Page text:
Lori Zimmer

The Top 10 US Cities With the Most Energy Star Buildings

by , 05/03/11

Energy Star, EPA, top ten cities, Carbon Emissions, Smart Planet, sustainable design, green design, top energy star cities, most energy star buildings, green building, sustainable architecture, energy-efficient architecture

Energy Star-certified buildings are on the rise in the United States! In 2010 alone, the number of Energy Star buildings in big cities has doubled in size compared to the past ten years combined. A qualified building must use on average 35 percent less energy and emit 35 percent less carbon emissions to be certified by the government as an Energy Star building. We’re thrilled to see greener buildings gaining momentum across the states – read on to see which cities made the biggest gains!

Energy Star, EPA, top ten cities, Carbon Emissions, Smart Planet, sustainable design, green design, top energy star cities, most energy star buildings, green building, sustainable architecture, energy-efficient architecture

In 2008, only a paltry two cities had over 150 Energy Star buildings. The country has caught up to the benefits of energy efficiency, as now nine out of ten of the top cities in the U.S. boast over 150 Energy Efficient buildings, with 6,200 soon to be certified nationwide.

The new buildings have reduced CO2 emissions by a figure comparable to the emissions of 1.3 million homes. Aside from saving energy and waste, these buildings are also saving a lot of money – to the tune of $1.9 billion dollars a year.

And the winners are:

1. Los Angeles (510 Energy Star buildings, $117.9 cost savings in millions)
2. Washington D.C. (301, $74.2)
3. San Francisco (248, $75.1)
4. Chicago (232, $62.7)
5. New York City (211, $86.6)
6. Atlanta (201, $38.7)
7. Houston (175, $62.9)
8. Sacramento (168, $19.1)
9. Detroit (151, $18.7)
10. Dallas Fort-Worth (148, $35.2)

Via Smart Planet

Lead photo by Thomas Pintaric

Related Posts

LEAVE A COMMENT

or your inhabitat account below

Let's make sure you're a real person:


3 Comments

  1. greeninthenow May 19, 2011 at 1:40 pm

    Awesome article Lori! Glad to see others implementing green strategies into real estate! We have been “greening” up properties for a little over 2 years now and love the fact that we can earn more profits and do a great thing at the same time! My main goal is showing folks how to use “green” responsibly and not to over-do it. Green real estate is very powerful and we will be seeing much more of it very, very soon. Thanks.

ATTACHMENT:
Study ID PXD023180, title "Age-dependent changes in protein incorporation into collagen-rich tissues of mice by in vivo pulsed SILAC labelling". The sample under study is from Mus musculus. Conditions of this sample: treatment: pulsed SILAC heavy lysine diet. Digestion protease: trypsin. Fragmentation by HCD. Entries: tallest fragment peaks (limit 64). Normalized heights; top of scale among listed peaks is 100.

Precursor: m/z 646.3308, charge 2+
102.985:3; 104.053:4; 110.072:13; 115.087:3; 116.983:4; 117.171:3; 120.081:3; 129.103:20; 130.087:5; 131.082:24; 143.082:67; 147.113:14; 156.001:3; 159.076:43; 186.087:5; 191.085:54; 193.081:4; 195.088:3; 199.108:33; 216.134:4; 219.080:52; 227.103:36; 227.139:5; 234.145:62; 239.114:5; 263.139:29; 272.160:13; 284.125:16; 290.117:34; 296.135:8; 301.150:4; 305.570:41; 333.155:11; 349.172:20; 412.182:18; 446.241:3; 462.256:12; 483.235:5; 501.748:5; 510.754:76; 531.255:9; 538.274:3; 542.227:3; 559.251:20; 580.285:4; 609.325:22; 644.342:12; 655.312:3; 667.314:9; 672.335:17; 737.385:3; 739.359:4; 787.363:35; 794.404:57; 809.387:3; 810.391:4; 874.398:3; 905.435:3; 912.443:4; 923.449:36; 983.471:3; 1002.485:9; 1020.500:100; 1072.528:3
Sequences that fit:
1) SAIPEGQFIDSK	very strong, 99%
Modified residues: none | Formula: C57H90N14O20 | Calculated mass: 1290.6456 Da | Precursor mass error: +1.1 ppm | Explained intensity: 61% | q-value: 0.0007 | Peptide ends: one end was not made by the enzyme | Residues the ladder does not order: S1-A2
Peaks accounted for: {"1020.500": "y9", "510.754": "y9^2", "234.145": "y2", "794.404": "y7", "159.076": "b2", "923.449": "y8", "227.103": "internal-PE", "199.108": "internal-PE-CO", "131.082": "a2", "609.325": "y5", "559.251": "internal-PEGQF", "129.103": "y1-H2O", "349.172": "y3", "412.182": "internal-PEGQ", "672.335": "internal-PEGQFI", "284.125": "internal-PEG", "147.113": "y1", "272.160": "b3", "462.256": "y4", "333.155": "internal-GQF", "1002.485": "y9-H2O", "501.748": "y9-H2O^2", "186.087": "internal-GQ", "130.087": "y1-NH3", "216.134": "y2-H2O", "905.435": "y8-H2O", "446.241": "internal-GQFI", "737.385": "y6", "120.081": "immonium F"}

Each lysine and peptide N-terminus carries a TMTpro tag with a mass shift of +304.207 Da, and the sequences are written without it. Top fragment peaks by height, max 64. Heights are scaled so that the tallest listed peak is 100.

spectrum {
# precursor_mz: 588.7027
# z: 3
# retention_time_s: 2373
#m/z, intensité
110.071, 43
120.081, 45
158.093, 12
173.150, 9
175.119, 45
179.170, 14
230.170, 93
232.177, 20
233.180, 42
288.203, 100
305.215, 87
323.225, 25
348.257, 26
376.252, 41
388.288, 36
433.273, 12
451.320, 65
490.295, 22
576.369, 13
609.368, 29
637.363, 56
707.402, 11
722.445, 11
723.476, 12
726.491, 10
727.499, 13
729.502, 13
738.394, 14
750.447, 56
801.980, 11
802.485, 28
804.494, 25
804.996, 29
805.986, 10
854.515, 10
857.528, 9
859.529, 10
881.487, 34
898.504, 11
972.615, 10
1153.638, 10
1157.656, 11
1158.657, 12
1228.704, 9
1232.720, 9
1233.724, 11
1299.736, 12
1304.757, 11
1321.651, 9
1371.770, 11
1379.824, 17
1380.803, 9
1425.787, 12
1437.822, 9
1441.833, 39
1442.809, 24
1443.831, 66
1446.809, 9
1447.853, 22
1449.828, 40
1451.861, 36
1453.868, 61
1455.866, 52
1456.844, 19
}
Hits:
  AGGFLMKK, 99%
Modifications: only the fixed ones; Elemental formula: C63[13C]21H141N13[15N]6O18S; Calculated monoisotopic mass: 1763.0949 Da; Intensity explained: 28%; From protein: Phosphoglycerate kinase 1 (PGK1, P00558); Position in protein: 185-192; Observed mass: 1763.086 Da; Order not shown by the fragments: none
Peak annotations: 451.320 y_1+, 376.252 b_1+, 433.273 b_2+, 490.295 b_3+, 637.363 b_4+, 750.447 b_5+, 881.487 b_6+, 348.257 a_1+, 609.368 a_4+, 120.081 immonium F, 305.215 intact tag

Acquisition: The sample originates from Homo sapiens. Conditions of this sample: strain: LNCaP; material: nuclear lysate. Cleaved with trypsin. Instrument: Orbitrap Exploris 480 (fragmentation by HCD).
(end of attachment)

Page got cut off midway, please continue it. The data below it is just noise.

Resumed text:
Matt Stookey
    Blogger on http://Greenhabbing101.com/

  2. lazyreader May 4, 2011 at 8:29 am

    In an article above this. It says White House shells out 452 million for green retrofits. The government is picking and choosing paying residents to sort and recycle everything, and probably not having much heat or air conditioning. Maybe some people will enjoy the adventure. But I don’t understand how a government can pick and choose their tenants based on political beliefs or subsidize them. If it’s new construction your talking about subsidized housing for the upper middle class. WTF!!!

  3. lazyreader May 4, 2011 at 8:24 am

    And yet a lot of these cities still have air pollution problems. Which shows green buildings are nothing more than an expensive marketing fad.

    http://ti.org/antiplanner/?p=4121

  • Read Inhabitat

  • Search Categories

  • Recent Posts

  • Recent Comments

  • Browse by Keyword

get the free Inhabitat newsletter

Submit this form
popular today
all time
most commented
more popular stories >
more popular stories >
more popular stories >
Federated Media Publishing - Home